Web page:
RCE (Remote Code Execution) is a critical vulnerability which usually is the final goal of an attack. With code execution, it’s possible to compromise servers, clients and entire networks. XSS, as many other vulnerabilities, is a step towards to it, even if  people usually don’t think about XSS in this way.

But far from being a roughly coverage on this subject, this post would not be complete without taking in consideration the 2 possible scenarios regarding these: XSS to RCE and XSS from RCE. Although we may see an escalation from a XSS to a RCE as a logical step, it’s also possible to consider a RCE being used to XSS. It would be pointless to use the same domain for such thing, so we will see a different procedure.


Leveraging a XSS to RCE usually is done with the compromise of an admin account of the target website, using CSRF to make requests in his behalf. Admins use to have upload capabilities via HTTP in their administration dashboard so it’s pretty straightforward to make him upload a webshell and achieve our RCE goal. After an admin session is stolen (or a new admin is created), an attacker can also perform manually the steps needed if he/she wants.

There are some other types of compromise using XSS, abusing server side javascript and embedded browser engines in mobile apps as we can see in the links below:

XSS to RCE in …

XSS to RCE in Atlassian Hipchat

ColdFusion Bomb: A Chain Reaction From XSS to RCE

XSS from RCE

Third party includes just enlarge the attack surface of a given website. So, from a security perspective, the security of a system equals the security of the weaker link on its trust chain. In a case of a website, included scripts from external sources give an attacker a way to achieve a stealthy stored XSS if he/she is able to takeover one of the domains being called in background by the target.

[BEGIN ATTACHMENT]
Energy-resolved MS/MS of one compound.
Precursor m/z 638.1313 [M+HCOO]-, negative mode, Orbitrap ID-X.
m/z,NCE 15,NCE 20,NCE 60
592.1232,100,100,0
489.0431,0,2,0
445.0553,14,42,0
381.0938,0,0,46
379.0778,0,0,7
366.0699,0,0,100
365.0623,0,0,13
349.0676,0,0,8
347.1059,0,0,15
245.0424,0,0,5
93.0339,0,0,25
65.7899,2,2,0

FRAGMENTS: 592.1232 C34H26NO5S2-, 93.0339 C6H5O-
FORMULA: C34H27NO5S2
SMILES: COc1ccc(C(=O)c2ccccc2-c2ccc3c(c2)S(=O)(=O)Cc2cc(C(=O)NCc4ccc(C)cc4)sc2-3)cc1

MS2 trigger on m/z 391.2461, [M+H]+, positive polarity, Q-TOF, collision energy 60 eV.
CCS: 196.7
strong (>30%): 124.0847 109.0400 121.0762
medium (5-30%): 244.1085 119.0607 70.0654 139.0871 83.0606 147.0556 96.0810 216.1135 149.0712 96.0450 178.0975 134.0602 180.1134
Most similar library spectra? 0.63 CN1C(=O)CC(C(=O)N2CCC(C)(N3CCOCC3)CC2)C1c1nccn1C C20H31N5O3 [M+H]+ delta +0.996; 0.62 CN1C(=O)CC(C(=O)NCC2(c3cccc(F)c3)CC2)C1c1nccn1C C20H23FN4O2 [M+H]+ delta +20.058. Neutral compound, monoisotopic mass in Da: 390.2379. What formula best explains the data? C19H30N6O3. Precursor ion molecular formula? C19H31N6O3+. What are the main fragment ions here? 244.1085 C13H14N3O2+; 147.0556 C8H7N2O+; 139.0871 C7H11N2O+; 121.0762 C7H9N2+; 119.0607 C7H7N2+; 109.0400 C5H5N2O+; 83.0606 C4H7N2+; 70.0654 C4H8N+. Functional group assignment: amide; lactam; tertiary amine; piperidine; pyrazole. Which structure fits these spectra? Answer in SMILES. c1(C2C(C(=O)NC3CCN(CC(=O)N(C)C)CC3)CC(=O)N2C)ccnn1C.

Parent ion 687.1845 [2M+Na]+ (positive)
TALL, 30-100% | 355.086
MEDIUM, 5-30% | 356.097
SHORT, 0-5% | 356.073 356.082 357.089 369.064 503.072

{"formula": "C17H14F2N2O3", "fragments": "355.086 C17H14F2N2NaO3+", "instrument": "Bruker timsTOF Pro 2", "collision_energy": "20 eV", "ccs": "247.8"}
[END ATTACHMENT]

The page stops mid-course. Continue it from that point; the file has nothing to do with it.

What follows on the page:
Usually these scripts are hosted in a CDN (Content Delivery Network), which has a dedicated server to provide static content to thousands of websites. But a good assessment has to take all loaded scripts in consideration, in the hope of finding a potential third-party compromise. The level of difficulty may vary from medium to very hard, but the reward will be a complete indirect control of the target website.

Let’s see a live example. The domain globo.com is one of the most visited in Brazil and worldwide:


Its request map is here.

After loading the website and checking its js calls with browser console (F12), we are able to see the following:


After checking the subdomain ivccftag.ivcbrasil.org.br, which is being called from globo.com, we have nothing obvious to work with (it’s static). But after playing a little with the main domain ivcbrasil.org.br:


A SQL injection, a critical vulnerability that can lead to a full server compromise is present. For legal reasons, we can’t go further without explicit authorization. Although not the domain included on globo.com, it’s not that difficulty to imagine how far we can go to increase the chances to compromise the desired subdomain and include our code in the middle of the served javascript file (ivc.js) to globo.com.

To see it working without actually having to compromise anything, just append the respective line to your hosts file


And create a file named ivc.js in your web root folder with alert(document.domain) as content. A popup will appear:



2 thoughts on “XSS and RCE

  1. Hey,

    Good Writeup, but one doubt, in this case you are redirecting to the Domain name ivccftag.ivcbrasil.org.br . Now, when you are making a File called svc.js with the content alert(1) than it will obviously prompt as it will try to go check your host and give preference to local hosted file > original domain. Hence, this is obviously a Self-XSS in that case. If you had exploited SQLi on that domain and than changed the Content of .js file than it would be true Exploit which could further lead to RCE.

    Is that the case, right

    • Thanks. The hosts editing was just to show what would happened in the main domain if the domain used as source of a script was compromised. The ivc.js file would be updated to host the attacker’s malicious content. This would not lead to RCE, we are using RCE to achieve a stored XSS on main domain.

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